Dad's party fell shortly after Christmas, so we had a refrigerator full of leftovers, including potatoes and ham. Wanting to use up what we already had on hand, I decided to make ham and potato croquettes, working from a Mario Batali recipe.
Croquettes are perfect finger food, little balls of savory, fried, mashed potato goodness. And they are filling and not expensive to make, even if you don't have a fridge full of leftovers. With or without the ham, they would still be delicious. Even Dan, who strangely does not like mashed potatoes, ate a few.
The only drawback to croquettes is that, like all fried things, they should be served piping hot. So make these after your guests have arrived and serve them immediately with a sprinkle of salt. If you want a little help, you could set up a croquette assembly line, where your friends can form mashed potato balls, roll them in flour and egg and breadcrumbs, and pass them off to you to be fried. Some guests may not want to get their hands dirty, but who wants to be friends with people like that anyway?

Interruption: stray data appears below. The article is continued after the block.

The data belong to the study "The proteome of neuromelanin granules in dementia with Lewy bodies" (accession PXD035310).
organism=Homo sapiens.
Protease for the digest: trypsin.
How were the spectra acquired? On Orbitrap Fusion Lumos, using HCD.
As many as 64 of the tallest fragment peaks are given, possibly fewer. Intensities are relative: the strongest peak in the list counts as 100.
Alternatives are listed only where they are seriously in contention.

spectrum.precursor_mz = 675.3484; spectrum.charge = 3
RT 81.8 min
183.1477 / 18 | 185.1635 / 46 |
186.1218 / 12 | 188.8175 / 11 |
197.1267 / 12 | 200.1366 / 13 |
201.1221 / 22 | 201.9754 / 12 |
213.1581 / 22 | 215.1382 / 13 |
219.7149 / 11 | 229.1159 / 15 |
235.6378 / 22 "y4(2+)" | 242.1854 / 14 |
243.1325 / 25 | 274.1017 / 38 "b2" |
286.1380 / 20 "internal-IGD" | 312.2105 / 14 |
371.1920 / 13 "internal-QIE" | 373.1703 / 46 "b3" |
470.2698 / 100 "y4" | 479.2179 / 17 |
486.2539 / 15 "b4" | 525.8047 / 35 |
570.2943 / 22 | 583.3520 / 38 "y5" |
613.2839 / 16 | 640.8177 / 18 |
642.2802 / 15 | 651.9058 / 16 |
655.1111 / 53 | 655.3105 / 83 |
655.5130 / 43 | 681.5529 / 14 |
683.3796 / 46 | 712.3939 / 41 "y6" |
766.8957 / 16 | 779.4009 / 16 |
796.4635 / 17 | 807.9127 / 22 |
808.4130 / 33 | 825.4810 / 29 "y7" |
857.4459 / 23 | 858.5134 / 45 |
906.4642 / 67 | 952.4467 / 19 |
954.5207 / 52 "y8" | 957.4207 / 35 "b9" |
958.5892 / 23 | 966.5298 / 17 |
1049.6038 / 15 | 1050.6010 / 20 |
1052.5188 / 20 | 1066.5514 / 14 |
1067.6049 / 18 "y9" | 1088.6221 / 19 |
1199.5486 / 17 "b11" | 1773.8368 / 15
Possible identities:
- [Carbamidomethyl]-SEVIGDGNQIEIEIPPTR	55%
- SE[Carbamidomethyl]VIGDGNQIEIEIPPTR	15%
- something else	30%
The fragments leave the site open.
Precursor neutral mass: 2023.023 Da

Ham and potato croquettes
The recipe calls for olive oil to fry the croquettes, but a less expensive oil like canola will suffice--and is actually more ideal for frying.
(Serves 6 to 8 people)
3 1/2 lbs. potatoes, peeled and cut into chunks (I used Yukon Gold)
4 eggs, separated
1/4 lb. prosciutto cotto (or any cooked ham) cut into 1/4-inch dice
4 Tbsp. butter
1/4 cup Parmigiano-Reggiano, grated
Several gratings of nutmeg
1 cup flour
1 cup breadcrumbs
2 cups extra-virgin olive oil, for frying (I used canola oil)
Bring 8 quarts of water to a boil. Cook the potatoes in the boiling water until easily pierced with a paring knife, about 15 minutes. Drain the potatoes and, while still hot, pass them through a food mill. Immediately add the egg yolks, prosciutto, butter, Parmigiano-Reggiano, and nutmeg and mix well. Season with salt and pepper.
With moist hands, divide the mixture into golf ball-sized portions and form disks of a 2-inch diameter.
On three separate plates, place the flour, egg whites and bread crumbs. Dredge each disk through each of the plates, starting with the flour, then the egg whites, then the bread crumbs. In a heavy-bottomed skillet, heat the oil until almost smoking. Cook the disks in the oil, working in batches to avoid overcrowding the pan, until disks are deep golden brown. Remove disks to a plate lined with paper towels and serve. They can be reheated from room temperature, but should not be refrigerated.